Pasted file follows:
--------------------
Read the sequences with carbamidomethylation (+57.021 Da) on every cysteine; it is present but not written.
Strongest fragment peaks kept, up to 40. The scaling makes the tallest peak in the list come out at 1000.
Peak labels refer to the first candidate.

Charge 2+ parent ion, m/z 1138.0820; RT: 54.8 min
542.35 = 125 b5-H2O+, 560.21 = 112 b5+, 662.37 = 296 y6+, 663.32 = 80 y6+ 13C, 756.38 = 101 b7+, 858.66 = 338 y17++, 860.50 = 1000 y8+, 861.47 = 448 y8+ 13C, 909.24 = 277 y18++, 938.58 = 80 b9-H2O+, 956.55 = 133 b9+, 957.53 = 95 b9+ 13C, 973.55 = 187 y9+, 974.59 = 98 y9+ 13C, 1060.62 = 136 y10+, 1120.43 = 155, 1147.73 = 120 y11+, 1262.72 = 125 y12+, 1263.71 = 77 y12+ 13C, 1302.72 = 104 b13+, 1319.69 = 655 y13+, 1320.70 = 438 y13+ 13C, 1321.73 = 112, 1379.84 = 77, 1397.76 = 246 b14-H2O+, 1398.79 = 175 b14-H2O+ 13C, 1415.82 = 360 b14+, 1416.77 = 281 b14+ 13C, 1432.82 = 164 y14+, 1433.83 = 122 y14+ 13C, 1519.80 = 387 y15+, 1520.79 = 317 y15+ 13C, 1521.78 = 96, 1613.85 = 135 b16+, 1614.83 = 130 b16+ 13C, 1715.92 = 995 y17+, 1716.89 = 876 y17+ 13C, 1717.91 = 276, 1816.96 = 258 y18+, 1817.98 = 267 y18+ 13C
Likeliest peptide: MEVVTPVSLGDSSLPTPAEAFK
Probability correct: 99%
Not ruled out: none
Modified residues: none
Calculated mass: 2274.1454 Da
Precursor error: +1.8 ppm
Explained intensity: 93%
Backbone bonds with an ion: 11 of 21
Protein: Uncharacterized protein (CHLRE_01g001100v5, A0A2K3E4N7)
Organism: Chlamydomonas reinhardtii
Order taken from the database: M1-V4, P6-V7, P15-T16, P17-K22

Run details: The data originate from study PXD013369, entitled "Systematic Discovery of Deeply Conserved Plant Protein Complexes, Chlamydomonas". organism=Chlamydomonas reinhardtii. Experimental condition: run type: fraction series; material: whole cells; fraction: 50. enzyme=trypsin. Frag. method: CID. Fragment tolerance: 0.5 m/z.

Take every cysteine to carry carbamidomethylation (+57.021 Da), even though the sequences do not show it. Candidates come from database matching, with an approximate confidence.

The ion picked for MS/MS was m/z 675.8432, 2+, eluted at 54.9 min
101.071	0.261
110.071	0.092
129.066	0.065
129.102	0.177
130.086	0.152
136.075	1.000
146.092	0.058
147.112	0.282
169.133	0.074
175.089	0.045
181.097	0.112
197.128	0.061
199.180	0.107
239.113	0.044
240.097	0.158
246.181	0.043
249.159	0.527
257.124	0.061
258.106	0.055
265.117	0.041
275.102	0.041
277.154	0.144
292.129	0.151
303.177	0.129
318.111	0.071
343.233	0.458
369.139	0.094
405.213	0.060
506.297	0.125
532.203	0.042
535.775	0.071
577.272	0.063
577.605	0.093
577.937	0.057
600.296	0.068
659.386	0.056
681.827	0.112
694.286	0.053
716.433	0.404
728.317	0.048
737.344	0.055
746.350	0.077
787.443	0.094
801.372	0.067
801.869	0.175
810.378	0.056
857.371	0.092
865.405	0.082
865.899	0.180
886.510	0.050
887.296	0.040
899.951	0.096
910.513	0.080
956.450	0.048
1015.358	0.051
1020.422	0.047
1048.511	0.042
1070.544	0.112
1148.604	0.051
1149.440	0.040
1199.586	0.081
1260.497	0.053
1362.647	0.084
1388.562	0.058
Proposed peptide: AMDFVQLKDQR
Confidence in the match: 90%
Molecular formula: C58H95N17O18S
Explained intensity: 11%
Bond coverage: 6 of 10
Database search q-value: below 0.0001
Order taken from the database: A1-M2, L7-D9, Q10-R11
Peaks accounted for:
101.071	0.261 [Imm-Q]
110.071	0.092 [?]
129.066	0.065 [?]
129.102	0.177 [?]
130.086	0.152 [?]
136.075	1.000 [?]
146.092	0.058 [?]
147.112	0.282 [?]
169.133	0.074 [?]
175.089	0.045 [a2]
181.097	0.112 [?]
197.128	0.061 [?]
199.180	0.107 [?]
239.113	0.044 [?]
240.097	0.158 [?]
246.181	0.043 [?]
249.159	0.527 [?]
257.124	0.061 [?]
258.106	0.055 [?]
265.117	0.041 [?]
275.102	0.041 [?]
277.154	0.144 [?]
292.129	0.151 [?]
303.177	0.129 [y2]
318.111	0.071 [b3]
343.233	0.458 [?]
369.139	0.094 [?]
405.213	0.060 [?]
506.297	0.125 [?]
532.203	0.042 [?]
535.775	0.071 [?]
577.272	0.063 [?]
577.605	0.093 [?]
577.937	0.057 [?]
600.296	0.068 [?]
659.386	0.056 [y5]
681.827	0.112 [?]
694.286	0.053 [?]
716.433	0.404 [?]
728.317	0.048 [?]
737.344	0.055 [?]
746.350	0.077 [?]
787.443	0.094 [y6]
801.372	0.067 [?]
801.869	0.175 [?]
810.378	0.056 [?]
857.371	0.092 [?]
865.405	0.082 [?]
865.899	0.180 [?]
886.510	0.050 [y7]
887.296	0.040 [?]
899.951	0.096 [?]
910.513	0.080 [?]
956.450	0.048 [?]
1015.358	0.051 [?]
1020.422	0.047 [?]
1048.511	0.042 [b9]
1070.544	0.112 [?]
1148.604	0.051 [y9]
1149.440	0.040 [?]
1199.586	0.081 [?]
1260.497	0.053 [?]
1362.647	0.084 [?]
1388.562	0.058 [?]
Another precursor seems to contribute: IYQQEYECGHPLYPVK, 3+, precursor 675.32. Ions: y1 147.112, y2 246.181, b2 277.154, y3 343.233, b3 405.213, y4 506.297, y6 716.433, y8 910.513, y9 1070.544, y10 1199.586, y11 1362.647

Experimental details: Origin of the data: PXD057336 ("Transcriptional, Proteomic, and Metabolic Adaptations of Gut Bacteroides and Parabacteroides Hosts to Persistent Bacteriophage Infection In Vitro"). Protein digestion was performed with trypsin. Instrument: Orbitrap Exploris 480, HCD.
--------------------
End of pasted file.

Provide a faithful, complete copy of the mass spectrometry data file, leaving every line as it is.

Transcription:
Read the sequences with carbamidomethylation (+57.021 Da) on every cysteine; it is present but not written.
Strongest fragment peaks kept, up to 40. The scaling makes the tallest peak in the list come out at 1000.
Peak labels refer to the first candidate.

Charge 2+ parent ion, m/z 1138.0820; RT: 54.8 min
542.35 = 125 b5-H2O+, 560.21 = 112 b5+, 662.37 = 296 y6+, 663.32 = 80 y6+ 13C, 756.38 = 101 b7+, 858.66 = 338 y17++, 860.50 = 1000 y8+, 861.47 = 448 y8+ 13C, 909.24 = 277 y18++, 938.58 = 80 b9-H2O+, 956.55 = 133 b9+, 957.53 = 95 b9+ 13C, 973.55 = 187 y9+, 974.59 = 98 y9+ 13C, 1060.62 = 136 y10+, 1120.43 = 155, 1147.73 = 120 y11+, 1262.72 = 125 y12+, 1263.71 = 77 y12+ 13C, 1302.72 = 104 b13+, 1319.69 = 655 y13+, 1320.70 = 438 y13+ 13C, 1321.73 = 112, 1379.84 = 77, 1397.76 = 246 b14-H2O+, 1398.79 = 175 b14-H2O+ 13C, 1415.82 = 360 b14+, 1416.77 = 281 b14+ 13C, 1432.82 = 164 y14+, 1433.83 = 122 y14+ 13C, 1519.80 = 387 y15+, 1520.79 = 317 y15+ 13C, 1521.78 = 96, 1613.85 = 135 b16+, 1614.83 = 130 b16+ 13C, 1715.92 = 995 y17+, 1716.89 = 876 y17+ 13C, 1717.91 = 276, 1816.96 = 258 y18+, 1817.98 = 267 y18+ 13C
Likeliest peptide: MEVVTPVSLGDSSLPTPAEAFK
Probability correct: 99%
Not ruled out: none
Modified residues: none
Calculated mass: 2274.1454 Da
Precursor error: +1.8 ppm
Explained intensity: 93%
Backbone bonds with an ion: 11 of 21
Protein: Uncharacterized protein (CHLRE_01g001100v5, A0A2K3E4N7)
Organism: Chlamydomonas reinhardtii
Order taken from the database: M1-V4, P6-V7, P15-T16, P17-K22

Run details: The data originate from study PXD013369, entitled "Systematic Discovery of Deeply Conserved Plant Protein Complexes, Chlamydomonas". organism=Chlamydomonas reinhardtii. Experimental condition: run type: fraction series; material: whole cells; fraction: 50. enzyme=trypsin. Frag. method: CID. Fragment tolerance: 0.5 m/z.

Take every cysteine to carry carbamidomethylation (+57.021 Da), even though the sequences do not show it. Candidates come from database matching, with an approximate confidence.

The ion picked for MS/MS was m/z 675.8432, 2+, eluted at 54.9 min
101.071	0.261
110.071	0.092
129.066	0.065
129.102	0.177
130.086	0.152
136.075	1.000
146.092	0.058
147.112	0.282
169.133	0.074
175.089	0.045
181.097	0.112
197.128	0.061
199.180	0.107
239.113	0.044
240.097	0.158
246.181	0.043
249.159	0.527
257.124	0.061
258.106	0.055
265.117	0.041
275.102	0.041
277.154	0.144
292.129	0.151
303.177	0.129
318.111	0.071
343.233	0.458
369.139	0.094
405.213	0.060
506.297	0.125
532.203	0.042
535.775	0.071
577.272	0.063
577.605	0.093
577.937	0.057
600.296	0.068
659.386	0.056
681.827	0.112
694.286	0.053
716.433	0.404
728.317	0.048
737.344	0.055
746.350	0.077
787.443	0.094
801.372	0.067
801.869	0.175
810.378	0.056
857.371	0.092
865.405	0.082
865.899	0.180
886.510	0.050
887.296	0.040
899.951	0.096
910.513	0.080
956.450	0.048
1015.358	0.051
1020.422	0.047
1048.511	0.042
1070.544	0.112
1148.604	0.051
1149.440	0.040
1199.586	0.081
1260.497	0.053
1362.647	0.084
1388.562	0.058
Proposed peptide: AMDFVQLKDQR
Confidence in the match: 90%
Molecular formula: C58H95N17O18S
Explained intensity: 11%
Bond coverage: 6 of 10
Database search q-value: below 0.0001
Order taken from the database: A1-M2, L7-D9, Q10-R11
Peaks accounted for:
101.071	0.261 [Imm-Q]
110.071	0.092 [?]
129.066	0.065 [?]
129.102	0.177 [?]
130.086	0.152 [?]
136.075	1.000 [?]
146.092	0.058 [?]
147.112	0.282 [?]
169.133	0.074 [?]
175.089	0.045 [a2]
181.097	0.112 [?]
197.128	0.061 [?]
199.180	0.107 [?]
239.113	0.044 [?]
240.097	0.158 [?]
246.181	0.043 [?]
249.159	0.527 [?]
257.124	0.061 [?]
258.106	0.055 [?]
265.117	0.041 [?]
275.102	0.041 [?]
277.154	0.144 [?]
292.129	0.151 [?]
303.177	0.129 [y2]
318.111	0.071 [b3]
343.233	0.458 [?]
369.139	0.094 [?]
405.213	0.060 [?]
506.297	0.125 [?]
532.203	0.042 [?]
535.775	0.071 [?]
577.272	0.063 [?]
577.605	0.093 [?]
577.937	0.057 [?]
600.296	0.068 [?]
659.386	0.056 [y5]
681.827	0.112 [?]
694.286	0.053 [?]
716.433	0.404 [?]
728.317	0.048 [?]
737.344	0.055 [?]
746.350	0.077 [?]
787.443	0.094 [y6]
801.372	0.067 [?]
801.869	0.175 [?]
810.378	0.056 [?]
857.371	0.092 [?]
865.405	0.082 [?]
865.899	0.180 [?]
886.510	0.050 [y7]
887.296	0.040 [?]
899.951	0.096 [?]
910.513	0.080 [?]
956.450	0.048 [?]
1015.358	0.051 [?]
1020.422	0.047 [?]
1048.511	0.042 [b9]
1070.544	0.112 [?]
1148.604	0.051 [y9]
1149.440	0.040 [?]
1199.586	0.081 [?]
1260.497	0.053 [?]
1362.647	0.084 [?]
1388.562	0.058 [?]
Another precursor seems to contribute: IYQQEYECGHPLYPVK, 3+, precursor 675.32. Ions: y1 147.112, y2 246.181, b2 277.154, y3 343.233, b3 405.213, y4 506.297, y6 716.433, y8 910.513, y9 1070.544, y10 1199.586, y11 1362.647

Experimental details: Origin of the data: PXD057336 ("Transcriptional, Proteomic, and Metabolic Adaptations of Gut Bacteroides and Parabacteroides Hosts to Persistent Bacteriophage Infection In Vitro"). Protein digestion was performed with trypsin. Instrument: Orbitrap Exploris 480, HCD.